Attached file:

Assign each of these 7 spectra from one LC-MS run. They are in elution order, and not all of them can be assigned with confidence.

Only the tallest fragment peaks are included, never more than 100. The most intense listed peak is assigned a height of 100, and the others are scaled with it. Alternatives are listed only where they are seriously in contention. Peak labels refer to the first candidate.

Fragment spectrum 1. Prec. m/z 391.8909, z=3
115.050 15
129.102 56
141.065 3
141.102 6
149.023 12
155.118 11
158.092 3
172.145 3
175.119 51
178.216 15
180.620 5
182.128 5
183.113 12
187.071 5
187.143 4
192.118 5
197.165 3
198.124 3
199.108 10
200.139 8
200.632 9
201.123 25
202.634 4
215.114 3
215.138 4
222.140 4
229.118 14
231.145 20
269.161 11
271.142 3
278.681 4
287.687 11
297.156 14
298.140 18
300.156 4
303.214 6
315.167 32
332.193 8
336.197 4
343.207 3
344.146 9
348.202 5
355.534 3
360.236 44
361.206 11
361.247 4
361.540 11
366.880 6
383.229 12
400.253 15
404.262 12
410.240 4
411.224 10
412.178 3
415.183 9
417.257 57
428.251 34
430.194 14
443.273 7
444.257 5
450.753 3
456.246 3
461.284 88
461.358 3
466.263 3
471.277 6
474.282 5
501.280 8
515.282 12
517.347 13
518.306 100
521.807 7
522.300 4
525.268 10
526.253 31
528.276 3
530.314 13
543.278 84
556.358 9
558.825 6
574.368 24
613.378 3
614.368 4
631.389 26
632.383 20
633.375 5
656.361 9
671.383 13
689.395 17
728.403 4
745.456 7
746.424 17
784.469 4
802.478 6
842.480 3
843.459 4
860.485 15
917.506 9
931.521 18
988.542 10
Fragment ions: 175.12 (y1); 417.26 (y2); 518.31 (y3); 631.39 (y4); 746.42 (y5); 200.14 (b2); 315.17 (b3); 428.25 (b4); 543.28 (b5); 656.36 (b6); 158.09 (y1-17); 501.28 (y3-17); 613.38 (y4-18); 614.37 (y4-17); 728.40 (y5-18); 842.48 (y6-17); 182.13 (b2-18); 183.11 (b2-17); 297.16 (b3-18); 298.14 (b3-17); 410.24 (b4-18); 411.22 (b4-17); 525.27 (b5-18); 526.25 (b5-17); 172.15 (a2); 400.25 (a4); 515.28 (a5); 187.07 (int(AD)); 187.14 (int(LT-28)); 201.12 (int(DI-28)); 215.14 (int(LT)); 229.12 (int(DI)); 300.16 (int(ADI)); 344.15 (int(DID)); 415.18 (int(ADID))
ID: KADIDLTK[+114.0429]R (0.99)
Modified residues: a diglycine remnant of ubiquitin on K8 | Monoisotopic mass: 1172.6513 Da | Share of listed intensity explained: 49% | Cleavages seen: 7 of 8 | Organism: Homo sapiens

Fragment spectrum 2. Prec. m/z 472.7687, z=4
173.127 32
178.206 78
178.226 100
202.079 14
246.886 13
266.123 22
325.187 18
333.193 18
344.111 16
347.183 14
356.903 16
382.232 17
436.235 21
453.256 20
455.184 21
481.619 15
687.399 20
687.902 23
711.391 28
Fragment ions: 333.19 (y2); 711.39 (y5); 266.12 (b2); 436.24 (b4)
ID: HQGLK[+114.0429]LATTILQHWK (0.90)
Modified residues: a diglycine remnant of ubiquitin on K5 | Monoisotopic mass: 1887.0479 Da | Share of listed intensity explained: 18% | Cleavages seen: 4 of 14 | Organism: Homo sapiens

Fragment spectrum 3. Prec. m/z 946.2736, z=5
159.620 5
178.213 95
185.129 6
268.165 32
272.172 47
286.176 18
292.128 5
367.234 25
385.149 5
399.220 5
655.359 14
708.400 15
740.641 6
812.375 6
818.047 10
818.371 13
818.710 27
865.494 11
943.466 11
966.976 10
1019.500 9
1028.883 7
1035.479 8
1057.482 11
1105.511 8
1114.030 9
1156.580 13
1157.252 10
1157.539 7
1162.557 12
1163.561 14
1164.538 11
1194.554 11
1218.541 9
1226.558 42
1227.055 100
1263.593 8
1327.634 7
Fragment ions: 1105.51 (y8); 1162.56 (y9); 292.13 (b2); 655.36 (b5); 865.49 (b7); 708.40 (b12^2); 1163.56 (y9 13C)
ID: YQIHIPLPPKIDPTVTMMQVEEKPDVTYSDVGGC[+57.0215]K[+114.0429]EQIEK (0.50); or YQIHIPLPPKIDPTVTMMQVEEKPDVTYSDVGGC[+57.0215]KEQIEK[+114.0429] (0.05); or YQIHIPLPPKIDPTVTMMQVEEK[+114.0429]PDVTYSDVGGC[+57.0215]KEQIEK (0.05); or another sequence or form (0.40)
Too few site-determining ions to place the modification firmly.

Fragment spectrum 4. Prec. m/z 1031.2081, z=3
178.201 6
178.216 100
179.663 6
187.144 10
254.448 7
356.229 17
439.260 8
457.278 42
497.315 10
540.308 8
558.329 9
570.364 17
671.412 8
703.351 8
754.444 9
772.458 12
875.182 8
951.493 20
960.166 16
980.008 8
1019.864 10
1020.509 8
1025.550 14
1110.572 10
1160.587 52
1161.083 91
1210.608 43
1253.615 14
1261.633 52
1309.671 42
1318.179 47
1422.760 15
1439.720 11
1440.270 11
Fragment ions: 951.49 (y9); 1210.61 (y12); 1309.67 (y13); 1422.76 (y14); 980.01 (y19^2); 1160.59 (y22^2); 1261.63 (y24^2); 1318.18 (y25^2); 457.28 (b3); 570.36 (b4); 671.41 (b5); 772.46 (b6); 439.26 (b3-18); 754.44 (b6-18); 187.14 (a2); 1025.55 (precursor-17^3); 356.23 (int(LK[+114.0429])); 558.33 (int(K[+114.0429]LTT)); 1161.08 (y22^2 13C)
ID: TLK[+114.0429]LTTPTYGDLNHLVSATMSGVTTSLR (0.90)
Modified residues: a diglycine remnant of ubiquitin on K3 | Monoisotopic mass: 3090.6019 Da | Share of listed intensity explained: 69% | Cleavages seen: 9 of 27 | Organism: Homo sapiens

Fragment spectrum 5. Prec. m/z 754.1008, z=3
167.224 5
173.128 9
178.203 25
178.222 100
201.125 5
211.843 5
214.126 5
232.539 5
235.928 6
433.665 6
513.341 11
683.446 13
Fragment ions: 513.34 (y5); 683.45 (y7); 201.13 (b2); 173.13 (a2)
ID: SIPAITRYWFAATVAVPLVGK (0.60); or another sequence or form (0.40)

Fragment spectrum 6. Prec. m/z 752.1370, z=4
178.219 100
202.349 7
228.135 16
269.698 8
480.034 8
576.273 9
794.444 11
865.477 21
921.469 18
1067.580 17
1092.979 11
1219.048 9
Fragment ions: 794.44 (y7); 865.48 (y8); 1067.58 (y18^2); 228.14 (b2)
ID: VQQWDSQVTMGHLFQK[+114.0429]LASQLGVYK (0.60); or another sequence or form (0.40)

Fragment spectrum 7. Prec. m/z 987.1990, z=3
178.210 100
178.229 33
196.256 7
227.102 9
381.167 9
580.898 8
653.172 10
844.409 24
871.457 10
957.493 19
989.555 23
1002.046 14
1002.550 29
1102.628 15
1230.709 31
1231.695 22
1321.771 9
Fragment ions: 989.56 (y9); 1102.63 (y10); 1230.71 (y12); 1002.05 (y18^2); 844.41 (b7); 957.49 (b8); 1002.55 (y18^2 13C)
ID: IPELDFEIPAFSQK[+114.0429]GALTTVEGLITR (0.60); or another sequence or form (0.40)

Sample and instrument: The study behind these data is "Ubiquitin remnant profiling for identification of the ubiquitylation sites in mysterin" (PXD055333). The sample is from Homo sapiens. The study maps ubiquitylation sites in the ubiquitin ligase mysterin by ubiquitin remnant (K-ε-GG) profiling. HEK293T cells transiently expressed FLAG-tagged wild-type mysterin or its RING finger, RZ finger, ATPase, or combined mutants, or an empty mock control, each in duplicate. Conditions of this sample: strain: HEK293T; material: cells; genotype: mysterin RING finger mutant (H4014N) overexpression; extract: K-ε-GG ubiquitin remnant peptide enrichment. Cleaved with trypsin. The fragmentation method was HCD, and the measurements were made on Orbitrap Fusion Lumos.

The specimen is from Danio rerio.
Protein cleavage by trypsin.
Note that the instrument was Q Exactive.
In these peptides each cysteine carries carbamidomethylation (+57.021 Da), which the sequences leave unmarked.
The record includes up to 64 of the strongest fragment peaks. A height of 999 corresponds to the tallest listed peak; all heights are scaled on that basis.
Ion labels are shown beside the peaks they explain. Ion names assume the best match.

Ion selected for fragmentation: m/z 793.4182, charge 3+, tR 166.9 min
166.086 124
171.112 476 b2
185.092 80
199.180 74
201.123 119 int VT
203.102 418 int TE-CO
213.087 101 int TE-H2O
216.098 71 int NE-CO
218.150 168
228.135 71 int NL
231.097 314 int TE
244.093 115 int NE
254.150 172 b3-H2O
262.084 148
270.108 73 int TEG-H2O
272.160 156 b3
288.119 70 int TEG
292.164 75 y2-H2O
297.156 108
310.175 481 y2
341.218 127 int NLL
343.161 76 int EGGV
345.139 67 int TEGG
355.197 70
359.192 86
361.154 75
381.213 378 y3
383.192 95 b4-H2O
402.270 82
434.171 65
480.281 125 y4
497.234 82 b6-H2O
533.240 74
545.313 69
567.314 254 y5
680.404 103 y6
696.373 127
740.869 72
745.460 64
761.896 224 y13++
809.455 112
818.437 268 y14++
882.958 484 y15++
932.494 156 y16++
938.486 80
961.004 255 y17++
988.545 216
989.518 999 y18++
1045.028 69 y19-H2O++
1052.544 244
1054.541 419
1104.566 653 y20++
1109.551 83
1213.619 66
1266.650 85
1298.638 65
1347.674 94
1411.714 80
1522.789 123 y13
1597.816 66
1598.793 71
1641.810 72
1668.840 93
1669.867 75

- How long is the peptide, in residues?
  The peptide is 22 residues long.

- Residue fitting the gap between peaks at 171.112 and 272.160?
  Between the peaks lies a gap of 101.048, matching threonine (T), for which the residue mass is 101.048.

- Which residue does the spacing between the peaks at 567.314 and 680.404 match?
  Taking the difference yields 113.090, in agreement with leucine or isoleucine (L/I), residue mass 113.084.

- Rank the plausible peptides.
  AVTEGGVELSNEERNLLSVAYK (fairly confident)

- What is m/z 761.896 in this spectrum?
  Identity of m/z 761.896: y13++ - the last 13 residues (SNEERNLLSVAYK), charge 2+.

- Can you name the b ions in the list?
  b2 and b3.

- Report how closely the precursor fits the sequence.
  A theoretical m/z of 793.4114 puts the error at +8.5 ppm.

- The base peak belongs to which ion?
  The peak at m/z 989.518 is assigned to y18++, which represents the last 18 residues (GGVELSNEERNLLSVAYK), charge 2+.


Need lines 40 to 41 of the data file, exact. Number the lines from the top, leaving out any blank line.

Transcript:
315.167 32
332.193 8